October 31, 2012 – It’s no surprise that insurers are using social media to help define, build and integrate their brands against the myriad platforms available to them, and some are clearly farther along the path than others. This was made evident this week at LIMRA’s 2012 annual conference in Chicago, where MassMutual shared with attendees nuances of its sophisticated and successful social media plan.
Session presenter Kathleen Mayko, digital community manager at MassMutual Financial Group, sees social networking as an ever-expanding landscape. “In terms of technology evolution, it’s become an ecosystem of its own,” she told the group.
As a result, the insurer established areas of expertise that focus separately on its corporate and field social networking presence. Both areas adhere to an agreed-upon set of social media building blocks, and both areas are part of the firm’s online experience team, headed by MassMutual’s VP of Online Experience.
Mayko presented the firm’s corporate presence, which includes the build-out of MassMutual’s website, landing pages, online advertising and marketing, and now social platforms.
“Facebook is the hub of our presence in social media,” explained Mayko, “because it’s here we can have conversations with customers and potential customers about a variety of topics.” The insurer uses the site to survey “fans,” share educational videos and more. “Our goal is to provide rewarding and relevant content that increases brand reputation and at the same time inspires action, ultimately growing our online communities.”
For its corporate presence, the insurer follows the tenets of five social media building blocks: content, tactics, campaign, metrics and partnerships with other entities that aid in the further development of the sites.
“We listen to each site’s communities and learn from them to ensure we connect in a meaningful way,” Mayko said. “We want our content to confirm that we are the trusted advisor rather than just another voice in the crowd.” To do this, MassMutual uses staffing and software to monitor each social media site 24/7.
The firm’s corporate presence tactics are designed to enforce existing channels with perennial features, cultivate brand advocates to increase exposure and expand its social presence based on ongoing evaluation of what’s working. Mayko offered MassMutual’s “Financial Curveballs” campaign as an example of an interactive survey launched during the baseball season that enabled the company to offer fun facts on the sport and on financial services. Another campaign used cartoon characters that explained long-term disability options.
In addition, agents can key into regional news and features that will enhance their visibility.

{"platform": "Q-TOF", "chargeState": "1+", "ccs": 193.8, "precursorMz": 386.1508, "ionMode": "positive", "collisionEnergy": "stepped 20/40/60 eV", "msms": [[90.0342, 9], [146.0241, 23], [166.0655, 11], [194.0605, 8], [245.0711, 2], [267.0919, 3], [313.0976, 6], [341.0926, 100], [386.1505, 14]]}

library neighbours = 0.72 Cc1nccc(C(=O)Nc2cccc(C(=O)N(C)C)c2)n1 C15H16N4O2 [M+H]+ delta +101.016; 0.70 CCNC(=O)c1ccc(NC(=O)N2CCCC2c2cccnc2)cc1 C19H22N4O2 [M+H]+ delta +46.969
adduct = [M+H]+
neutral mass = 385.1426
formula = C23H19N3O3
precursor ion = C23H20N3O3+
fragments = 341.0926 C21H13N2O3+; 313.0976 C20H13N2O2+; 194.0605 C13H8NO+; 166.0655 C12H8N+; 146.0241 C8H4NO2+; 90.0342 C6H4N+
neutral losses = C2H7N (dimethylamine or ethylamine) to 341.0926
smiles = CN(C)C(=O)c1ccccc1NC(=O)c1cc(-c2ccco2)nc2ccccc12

MassMutual’s corporate presence efforts are part of a larger focus that includes pushing regional news and features to its entire distribution network, noted Corina Roy, MassMutual’s director of online experience. “We view our producers, brokerage directors, agencies and more, not just as an extension of our brand but also the foundation of our brand,” said Roy.
The insurer provides its channel with assistance in setting up customized Facebook pages, monitoring results and linking back to the corporate site’s various campaigns. MassMutual also incorporates a social recruiting element into its field presence plan with a microsite that includes a career website.
MassMutual’s field presence also adheres to five social media building blocks, but rather than content as its primary focus, the principal focus is on education, compliance, content, integration and metrics.
“We initially thought we should extend internal corporate content out to the field,” says Roy, “but now we give them options to choose the content most relevant to them.” Thanks to various software tools available to them, agents can monitor and evaluate the content that is most and least engaging, added Roy. “Feedback from the field is very important to us,” she said.
Aside from the content made available from MassMutual to its agents, any additional content uploaded by field personnel falls under the control of further technology support that helps keep the field’s social media sites compliant with federal and state regulations.
Although the presenters did not elaborate on pull technology efforts to uncover intelligence about its social media followers, the idea that following the comments made by followers is paramount, and confirmed that managing and responding to consumer beliefs about the brand carries with it some risk. Yet Mayko sees the negative feedback derived from social media comments as an opportunity to correct and engage the consumer one-on-one in a public space. “We do have a digital defense plan and are prepared through a number of steps and processes to respond swiftly to potential negative comments,” she told the group. The insurer plans to conduct a practice “crisis run” in the coming weeks to work through real-time scenarios to determine where gaps exist in the plan.
This story originally appeared at Insurance Networking News.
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